No Camels on the River: 6 Strange Fishing Regulations And Why They Exist

Regulation booklets are not typically exciting reads but, as we learned this fall, some of the overlooked laws that are still tucked into our books today can occasionally provide some entertainment. Today, we wanted to walk you through a few of the strangest laws we have come across, both at home and abroad, and take a look at just how these laws have managed to stick around.

“Dispose of fish waste, heads and tails in the garbage, not waterways, when cleaning fish” (Ontario, Canada)

Walleye sitting on a large wooden cutting board

When we first came across this law last fall, our initial reaction was probably similar to yours: uh oh…

Like you, we have likely broken this law thousands of times over the span of our fishing careers and had absolutely no idea it was on the books. I mean, throwing a fish carcass back in the lake it was caught seems logical, right?

Furthermore, does throwing fish guts in the garbage not seem like an excellent way to attract bears, bugs, and other fish-eating animals to the places we recreate.

The government of Alberta certainly thinks so, stating that “fish guts have a strong smell and can attract animals. The best place to put fish guts is back in the water where you caught the fish.” The BC government echoes the same message.

So why is Ontario different?

In our latest podcast, Ontario’s former Minister of Natural Resources, Jerry Ouellette, sat down with Ang and Pete and told us the law is likely well-intentioned, designed to stop anglers dumping fish in lakes they were not caught, but unfortunately misses the mark due to a lack of consultation.

Jerry told us that laws like this came across his desk all the time and are almost always the result of a lack of consultation with anglers, conservation officers, and other groups that have expertise on the subject. Unfortunatley, when no one is there to pose questions, these types of things make it into law.

Don’t Empty Your Livewell or Bilge Water in the Lake (Ontario, Canada)

bilge pump emptying water back into the lake

This was another one from last year’s fall newsletter that we were amazed made it through without any backlash.

As any angler would know, emptying bilge water back into a lake is inevitable any time it rains. Furthermore, if this law was ever enforced and emptying livewells was being monitored, the bass tournament industry would be in serious trouble.

Although the goal of the law is to stop anglers from accidentally moving invasive species from one lake to another, Jerry says that this is likely another example of Conservation Officers not being consulted before the law was passed.

No Fishing Without a Guide (Quebec and Newfoundland, Canada)

Guided by Muskie professional John Anderson of the Ottawa River Muskie Factory, Pete Bowman proudly displays one of those “hard to find” trophy Ottawa River Muskies.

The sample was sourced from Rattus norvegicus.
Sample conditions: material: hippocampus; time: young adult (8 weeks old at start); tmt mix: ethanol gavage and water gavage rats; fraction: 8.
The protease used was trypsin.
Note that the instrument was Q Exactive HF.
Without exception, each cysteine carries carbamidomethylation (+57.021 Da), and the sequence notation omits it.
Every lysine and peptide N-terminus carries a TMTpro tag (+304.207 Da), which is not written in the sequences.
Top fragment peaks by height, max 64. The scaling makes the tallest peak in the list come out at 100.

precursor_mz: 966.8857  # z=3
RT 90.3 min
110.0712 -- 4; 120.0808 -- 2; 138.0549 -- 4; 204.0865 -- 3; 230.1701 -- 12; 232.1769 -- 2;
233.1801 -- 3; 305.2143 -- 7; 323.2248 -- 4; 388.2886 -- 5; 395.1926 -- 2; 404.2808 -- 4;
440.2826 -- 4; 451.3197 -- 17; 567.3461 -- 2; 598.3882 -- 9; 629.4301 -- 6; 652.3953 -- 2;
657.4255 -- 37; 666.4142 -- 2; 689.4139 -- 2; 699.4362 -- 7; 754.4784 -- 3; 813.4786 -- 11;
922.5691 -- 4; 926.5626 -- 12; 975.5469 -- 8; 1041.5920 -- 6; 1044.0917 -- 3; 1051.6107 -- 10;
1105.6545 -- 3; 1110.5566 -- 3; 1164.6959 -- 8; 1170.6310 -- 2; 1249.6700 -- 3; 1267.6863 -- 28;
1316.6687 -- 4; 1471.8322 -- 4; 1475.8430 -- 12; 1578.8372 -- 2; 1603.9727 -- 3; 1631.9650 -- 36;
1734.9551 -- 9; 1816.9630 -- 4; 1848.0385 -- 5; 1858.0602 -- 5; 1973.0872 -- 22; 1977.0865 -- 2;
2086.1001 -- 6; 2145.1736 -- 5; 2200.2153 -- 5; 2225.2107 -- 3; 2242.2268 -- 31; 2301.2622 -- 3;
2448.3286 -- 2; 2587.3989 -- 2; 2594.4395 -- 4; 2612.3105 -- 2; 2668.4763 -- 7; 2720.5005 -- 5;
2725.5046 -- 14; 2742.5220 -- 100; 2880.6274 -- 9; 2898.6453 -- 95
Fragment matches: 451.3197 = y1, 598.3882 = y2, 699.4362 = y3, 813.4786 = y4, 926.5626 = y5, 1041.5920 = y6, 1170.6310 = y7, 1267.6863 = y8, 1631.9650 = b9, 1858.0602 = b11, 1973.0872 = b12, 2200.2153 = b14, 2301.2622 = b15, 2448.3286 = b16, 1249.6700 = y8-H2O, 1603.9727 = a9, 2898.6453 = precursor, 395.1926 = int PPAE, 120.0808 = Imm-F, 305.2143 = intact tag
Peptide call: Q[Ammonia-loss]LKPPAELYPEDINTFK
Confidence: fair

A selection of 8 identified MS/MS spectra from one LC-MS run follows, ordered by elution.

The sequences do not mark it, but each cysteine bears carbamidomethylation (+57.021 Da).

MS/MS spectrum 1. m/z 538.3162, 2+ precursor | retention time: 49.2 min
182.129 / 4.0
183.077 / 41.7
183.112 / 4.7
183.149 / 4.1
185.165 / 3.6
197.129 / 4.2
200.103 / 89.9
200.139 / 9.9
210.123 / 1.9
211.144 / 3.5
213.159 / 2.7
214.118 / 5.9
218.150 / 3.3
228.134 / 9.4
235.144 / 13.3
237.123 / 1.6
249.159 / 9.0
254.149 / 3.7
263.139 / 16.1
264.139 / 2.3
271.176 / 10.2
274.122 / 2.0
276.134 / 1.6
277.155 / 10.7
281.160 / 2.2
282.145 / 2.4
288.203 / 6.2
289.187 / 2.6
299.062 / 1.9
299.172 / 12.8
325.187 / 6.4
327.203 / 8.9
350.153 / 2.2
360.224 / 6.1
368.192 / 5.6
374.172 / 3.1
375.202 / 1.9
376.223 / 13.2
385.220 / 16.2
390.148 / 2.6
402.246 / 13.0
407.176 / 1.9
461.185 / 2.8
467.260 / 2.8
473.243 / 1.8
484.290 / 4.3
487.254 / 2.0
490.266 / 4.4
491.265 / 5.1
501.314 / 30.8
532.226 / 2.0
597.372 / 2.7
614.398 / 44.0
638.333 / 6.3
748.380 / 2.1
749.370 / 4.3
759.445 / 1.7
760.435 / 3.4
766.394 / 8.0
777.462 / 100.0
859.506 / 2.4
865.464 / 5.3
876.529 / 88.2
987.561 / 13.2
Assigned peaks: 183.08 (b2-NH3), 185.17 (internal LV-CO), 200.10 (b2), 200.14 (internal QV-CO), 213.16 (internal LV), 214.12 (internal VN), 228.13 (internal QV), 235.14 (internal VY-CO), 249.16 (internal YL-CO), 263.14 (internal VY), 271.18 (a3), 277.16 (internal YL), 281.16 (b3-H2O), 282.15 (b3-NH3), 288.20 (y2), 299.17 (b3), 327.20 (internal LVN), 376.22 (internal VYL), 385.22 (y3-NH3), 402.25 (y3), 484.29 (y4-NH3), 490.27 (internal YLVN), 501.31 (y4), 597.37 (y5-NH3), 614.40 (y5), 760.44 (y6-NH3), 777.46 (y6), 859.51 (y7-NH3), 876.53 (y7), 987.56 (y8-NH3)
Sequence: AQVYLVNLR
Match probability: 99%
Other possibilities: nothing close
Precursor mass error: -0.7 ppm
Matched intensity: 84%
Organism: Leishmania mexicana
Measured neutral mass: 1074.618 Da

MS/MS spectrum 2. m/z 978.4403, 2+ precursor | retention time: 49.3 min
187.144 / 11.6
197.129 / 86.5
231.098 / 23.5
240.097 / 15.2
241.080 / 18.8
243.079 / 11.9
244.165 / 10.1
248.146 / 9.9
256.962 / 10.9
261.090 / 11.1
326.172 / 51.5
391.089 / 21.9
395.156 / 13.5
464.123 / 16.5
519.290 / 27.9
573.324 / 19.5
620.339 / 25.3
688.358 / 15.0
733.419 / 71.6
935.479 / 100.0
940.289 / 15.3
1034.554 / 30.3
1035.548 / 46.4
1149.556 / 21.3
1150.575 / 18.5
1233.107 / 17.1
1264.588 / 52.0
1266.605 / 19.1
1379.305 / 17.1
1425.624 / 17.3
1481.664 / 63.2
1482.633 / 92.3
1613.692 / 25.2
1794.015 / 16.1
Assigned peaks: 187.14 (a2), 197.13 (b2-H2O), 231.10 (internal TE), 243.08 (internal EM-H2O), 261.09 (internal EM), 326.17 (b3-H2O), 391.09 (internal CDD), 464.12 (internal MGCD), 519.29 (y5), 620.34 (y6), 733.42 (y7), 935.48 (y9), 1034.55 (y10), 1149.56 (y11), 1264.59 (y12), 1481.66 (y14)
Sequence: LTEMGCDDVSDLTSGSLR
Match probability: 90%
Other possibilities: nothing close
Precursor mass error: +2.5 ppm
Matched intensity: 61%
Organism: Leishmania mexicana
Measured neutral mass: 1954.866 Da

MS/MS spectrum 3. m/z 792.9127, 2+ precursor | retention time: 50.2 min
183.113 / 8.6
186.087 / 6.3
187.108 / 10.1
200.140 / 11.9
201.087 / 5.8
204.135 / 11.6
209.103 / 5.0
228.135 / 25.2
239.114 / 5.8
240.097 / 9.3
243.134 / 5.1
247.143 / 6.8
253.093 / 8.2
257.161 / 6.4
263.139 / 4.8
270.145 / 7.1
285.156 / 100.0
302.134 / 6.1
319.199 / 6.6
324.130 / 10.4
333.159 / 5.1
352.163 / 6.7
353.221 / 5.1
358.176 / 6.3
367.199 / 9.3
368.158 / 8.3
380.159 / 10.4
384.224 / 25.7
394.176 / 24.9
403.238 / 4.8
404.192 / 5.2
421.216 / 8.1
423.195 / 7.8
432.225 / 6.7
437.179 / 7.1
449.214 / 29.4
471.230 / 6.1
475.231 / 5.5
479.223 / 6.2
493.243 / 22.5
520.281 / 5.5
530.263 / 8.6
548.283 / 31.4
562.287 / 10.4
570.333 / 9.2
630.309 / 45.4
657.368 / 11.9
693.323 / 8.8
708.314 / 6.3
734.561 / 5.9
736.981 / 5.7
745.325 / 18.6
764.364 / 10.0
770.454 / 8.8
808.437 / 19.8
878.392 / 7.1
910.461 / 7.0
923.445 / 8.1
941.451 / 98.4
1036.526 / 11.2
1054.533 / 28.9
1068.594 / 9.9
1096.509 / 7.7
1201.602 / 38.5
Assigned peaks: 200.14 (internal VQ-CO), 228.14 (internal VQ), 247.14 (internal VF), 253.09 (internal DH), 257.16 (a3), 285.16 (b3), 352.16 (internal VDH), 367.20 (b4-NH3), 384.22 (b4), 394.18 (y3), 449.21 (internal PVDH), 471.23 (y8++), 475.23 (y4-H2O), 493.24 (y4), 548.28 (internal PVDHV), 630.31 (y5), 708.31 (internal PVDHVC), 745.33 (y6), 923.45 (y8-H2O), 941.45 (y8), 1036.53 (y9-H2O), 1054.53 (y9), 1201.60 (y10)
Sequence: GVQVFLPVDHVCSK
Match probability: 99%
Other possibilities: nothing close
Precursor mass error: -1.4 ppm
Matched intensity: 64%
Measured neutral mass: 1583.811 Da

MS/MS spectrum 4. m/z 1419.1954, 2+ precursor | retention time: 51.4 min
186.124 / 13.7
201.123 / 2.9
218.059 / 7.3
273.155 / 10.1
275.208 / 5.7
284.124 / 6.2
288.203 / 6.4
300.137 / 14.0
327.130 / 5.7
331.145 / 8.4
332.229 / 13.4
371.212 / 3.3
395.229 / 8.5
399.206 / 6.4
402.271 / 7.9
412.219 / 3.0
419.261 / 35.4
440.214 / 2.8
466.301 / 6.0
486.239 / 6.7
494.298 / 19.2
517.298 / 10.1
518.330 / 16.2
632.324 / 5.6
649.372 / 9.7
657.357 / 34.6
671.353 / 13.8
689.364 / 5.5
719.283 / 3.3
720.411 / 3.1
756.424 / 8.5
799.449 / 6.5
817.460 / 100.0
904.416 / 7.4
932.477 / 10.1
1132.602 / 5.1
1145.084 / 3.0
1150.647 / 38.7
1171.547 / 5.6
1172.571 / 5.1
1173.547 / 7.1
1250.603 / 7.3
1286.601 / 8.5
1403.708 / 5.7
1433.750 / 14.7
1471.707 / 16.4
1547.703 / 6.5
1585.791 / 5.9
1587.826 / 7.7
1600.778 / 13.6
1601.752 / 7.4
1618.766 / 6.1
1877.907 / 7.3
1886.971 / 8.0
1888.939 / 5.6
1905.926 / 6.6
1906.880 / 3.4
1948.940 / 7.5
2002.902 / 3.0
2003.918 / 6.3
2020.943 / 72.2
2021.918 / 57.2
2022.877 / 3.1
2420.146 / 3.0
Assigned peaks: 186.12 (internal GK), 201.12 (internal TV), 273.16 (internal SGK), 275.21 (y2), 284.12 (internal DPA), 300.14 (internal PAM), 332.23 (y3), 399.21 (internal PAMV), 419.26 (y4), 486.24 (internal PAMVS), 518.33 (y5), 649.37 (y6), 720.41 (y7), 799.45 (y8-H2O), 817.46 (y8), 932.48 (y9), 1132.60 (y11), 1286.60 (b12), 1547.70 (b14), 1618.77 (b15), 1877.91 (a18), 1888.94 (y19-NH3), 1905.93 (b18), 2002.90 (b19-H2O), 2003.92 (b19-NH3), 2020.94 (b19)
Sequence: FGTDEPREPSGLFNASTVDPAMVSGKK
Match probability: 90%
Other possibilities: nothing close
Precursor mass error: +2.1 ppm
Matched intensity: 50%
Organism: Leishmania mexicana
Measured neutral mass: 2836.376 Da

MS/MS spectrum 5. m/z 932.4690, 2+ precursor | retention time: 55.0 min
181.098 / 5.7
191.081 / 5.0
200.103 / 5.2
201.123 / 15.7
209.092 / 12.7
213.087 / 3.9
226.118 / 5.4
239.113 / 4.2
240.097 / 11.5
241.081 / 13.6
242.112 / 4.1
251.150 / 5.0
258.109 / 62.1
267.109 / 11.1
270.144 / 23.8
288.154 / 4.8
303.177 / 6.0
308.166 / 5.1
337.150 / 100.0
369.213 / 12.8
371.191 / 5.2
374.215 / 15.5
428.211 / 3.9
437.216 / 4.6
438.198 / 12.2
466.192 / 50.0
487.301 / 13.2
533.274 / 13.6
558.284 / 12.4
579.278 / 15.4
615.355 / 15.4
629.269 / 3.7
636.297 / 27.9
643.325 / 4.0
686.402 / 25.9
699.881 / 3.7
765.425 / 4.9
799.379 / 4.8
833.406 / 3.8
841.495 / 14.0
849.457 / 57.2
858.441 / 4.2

Another strange fishing law from here in Canada is the rule that it is illegal for non-residents to fish in certain areas without a guide. In the case of Newfoundland, this applies to the whole province (including Labrador). In Quebec, the law pertains to just the Grand Cascapedia River, where anglers need not one, but TWO guides to cast a line in the legendary river.

In both of these cases, the laws are designed to keep the guiding industry afloat and provide some economic assistance to areas that are in need.

No Scaring the Fish (New York, USA)

A child throwing a rock in a lake

Moving just south of the border, New York State lands on our list with their banning of the fishing equivalent of a deer drive.

In their current Finger Lakes and Tributaries Regulations, it is stated that: Any action to frighten fish and move them from concealment, including herding, driving, kicking, and stoning is prohibited.

Although a law mentioning “fish herding” might seem strange, one of our latest podcast episodes Ang and Pete mentioned how this kind of thing is not unheard of in a state like New York, which sees fishing closed in certain sections of river, as people do actually attempt to scare fish from closed areas into ones with open fishing seasons.

No Fishing from the Backs of Animals (USA)

three anglers fishing from the backs of horses on a beach
Photo by: Perrine Aguiar

Though many states have since abandoned the law, fishing from the backs of animals was made illegal in the USA in 1917.

According to Idaho Fish and Game “the law was not specific about the kind of animal, whether camel, zebra, rhino or giraffe. This item from the 1920 Fish and Game rules made it clear: “It is unlawful: … ; to fish for trout from the back of any animal, or to travel up or down any stream on back of animal while fishing for trout.” 

According to the same source, the strange law is no longer in place in the state of Idaho, however, other sources seem to suggest that fishing from horseback can still land you a fine in Washington D.C.

No Releasing Fish (Switzerland and Germany)

A fish being released, a practice that would be illegal in Germany and Switzerland due to their strange fishing regulations

The last law on our list takes us across the pond to two countries that have banned catch and release fishing.

Though the thought of banning such a productive conservation tool seems incredibly strange to us here in North America, Jerry Ouelette says that this is likely the result of animal rights organizations getting their hands in the political ring. In fact, attempts at similar movements are not unheard of here in Canada. A clip from Jerry on the latest Outdoor Journal Radio podcast episode can be found below:

For more strange regulations, check out the full episode of the podcast on Apple Podcasts, Spotify, Google Play, or wherever else you get your podcasts!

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